January 14, 2018: "Tax changes may take the shine off home equity loans", a Minneapolis Star-Tribune review of changing consumer conditions by Jim Buchta included a quote from Keith Gumbinger, HSH.com's VP:

But some say change will lead fewer to pile up debt. There are indications that’s already happening. After recent increases in mortgage rates, refinancings are falling. Keith Gumbinger, vice president with HSH.com, said the days of using home equity for debt consolidation and payment relief on high-interest credit cards are probably over. “After so many years of homeowners having no equity,” Gumbinger said, “the rules have changed to deter the use of home equity as a household budget management tool.”

January 5, 2018: "Why Buying a Home Just Got a Lot More Complicated", a Consumer Reports  forward-looking piece by Tobie Stanger included a forecast from Keith Gumbinger, HSH.com's vice president:

• Mortgage rates could rise. Locking down an interest rate now could be a smart move. The Federal Reserve is expected to raise its short-term lending rate several times this year, which would immediately affect adjustable-rate mortgages. Currently five-year ARMs have an average interest of 3.47 percent, according to HSH.com, a mortgage information publisher. That said, observers aren’t expecting 15- and 30-year fixed mortgage rates, which are still near historic lows, to jump precipitously. Keith Gumbinger, vice president of HSH, projects that the 30-year fixed-rate mortgage, now averaging 3.99 percent, could rise to around 4.5 percent. “We’re not likely to even hit 5 percent this year,” he says. “I don’t think it’s a deal-breaker for most borrowers.”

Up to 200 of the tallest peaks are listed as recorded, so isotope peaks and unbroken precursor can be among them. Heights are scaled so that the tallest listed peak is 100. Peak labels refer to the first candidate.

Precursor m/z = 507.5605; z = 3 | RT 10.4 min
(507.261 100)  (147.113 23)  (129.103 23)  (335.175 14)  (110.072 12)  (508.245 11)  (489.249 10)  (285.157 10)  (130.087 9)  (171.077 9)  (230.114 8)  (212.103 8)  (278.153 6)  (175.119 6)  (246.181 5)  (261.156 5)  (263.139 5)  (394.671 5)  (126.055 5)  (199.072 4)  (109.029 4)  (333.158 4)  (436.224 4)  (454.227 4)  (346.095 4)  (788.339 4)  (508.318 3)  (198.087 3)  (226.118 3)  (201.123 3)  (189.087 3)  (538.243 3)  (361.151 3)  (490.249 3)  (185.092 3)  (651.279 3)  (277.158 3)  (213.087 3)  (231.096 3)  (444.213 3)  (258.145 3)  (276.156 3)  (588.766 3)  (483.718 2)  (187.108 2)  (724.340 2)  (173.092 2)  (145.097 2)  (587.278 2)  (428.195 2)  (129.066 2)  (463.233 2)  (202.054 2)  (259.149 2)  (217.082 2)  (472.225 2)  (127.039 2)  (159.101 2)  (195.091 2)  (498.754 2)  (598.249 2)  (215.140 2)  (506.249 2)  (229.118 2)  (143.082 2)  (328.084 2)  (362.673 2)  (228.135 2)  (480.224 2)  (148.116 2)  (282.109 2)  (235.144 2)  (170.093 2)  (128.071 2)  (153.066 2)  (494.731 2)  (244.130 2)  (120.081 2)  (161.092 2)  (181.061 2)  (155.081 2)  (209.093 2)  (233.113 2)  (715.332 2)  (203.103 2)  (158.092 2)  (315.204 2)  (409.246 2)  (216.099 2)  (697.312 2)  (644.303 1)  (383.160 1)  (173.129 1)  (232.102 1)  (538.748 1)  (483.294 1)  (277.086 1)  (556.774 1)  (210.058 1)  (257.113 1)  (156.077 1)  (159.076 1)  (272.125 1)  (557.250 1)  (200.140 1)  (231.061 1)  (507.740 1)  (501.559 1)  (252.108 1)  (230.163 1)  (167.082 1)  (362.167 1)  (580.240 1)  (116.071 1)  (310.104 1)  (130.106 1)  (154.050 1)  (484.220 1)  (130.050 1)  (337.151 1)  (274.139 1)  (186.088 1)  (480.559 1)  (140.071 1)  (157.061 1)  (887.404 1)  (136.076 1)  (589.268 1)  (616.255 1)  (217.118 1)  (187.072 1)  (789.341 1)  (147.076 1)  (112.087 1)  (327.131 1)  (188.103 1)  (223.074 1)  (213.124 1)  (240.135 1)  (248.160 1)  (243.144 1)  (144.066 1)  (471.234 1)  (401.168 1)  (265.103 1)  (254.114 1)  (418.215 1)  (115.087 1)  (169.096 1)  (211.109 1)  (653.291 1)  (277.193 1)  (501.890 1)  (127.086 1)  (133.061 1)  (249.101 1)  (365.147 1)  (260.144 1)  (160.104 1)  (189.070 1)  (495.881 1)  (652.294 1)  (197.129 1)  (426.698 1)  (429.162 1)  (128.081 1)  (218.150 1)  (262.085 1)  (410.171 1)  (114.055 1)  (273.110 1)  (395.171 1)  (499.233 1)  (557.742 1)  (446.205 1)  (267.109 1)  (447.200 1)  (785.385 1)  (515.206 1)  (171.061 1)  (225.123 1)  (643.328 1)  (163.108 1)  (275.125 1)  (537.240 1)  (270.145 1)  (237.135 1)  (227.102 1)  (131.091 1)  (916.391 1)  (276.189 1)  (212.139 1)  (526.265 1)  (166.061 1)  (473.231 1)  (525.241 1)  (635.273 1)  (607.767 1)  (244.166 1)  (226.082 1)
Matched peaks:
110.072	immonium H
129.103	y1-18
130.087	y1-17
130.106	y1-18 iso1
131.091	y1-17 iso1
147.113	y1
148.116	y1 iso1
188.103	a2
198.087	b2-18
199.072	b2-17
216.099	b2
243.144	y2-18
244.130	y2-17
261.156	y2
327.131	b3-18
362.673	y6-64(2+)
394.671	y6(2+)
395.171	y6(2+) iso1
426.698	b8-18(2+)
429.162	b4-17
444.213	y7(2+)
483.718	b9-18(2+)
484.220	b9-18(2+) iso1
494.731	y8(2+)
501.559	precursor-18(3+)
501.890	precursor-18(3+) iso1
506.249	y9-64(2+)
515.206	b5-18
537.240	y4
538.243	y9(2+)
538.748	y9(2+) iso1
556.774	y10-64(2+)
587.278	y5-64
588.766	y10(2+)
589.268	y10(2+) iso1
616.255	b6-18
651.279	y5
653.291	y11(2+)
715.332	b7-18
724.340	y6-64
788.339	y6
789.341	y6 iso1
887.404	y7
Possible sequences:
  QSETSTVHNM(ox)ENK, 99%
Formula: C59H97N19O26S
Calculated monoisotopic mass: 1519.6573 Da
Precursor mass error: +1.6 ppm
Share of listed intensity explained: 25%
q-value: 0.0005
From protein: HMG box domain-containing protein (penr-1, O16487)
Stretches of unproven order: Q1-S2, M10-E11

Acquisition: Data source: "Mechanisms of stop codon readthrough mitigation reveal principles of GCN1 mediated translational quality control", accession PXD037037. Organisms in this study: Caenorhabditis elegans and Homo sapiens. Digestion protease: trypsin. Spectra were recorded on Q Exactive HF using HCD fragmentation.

January 2018: " How to Shop for a Continuing Care Retirement Community", a Kiplinger.com discussion of finances in retirement by Pat Mertz Esswein and Sandra Block included some context from HSH.com VP Keith Gumbinger:

Most people finance the entrance fee by selling their house. If you can't immediately sell your home, you may be able to pay the entrance fee using a home-equity line of credit. (You can usually borrow up to 80% of a property's appraised value.) When you sell the house, you can pay off the line of credit. If you don't have a credit line, set one up months before applying to a CCRC, says Keith Gumbinger, vice president at mortgage research firm HSH.com. Banks are less likely to extend a credit line if they expect the homeowner to repay the debt within two or three years, he says, and they often charge an early-termination fee.

Back to HSH.com in the News — 2017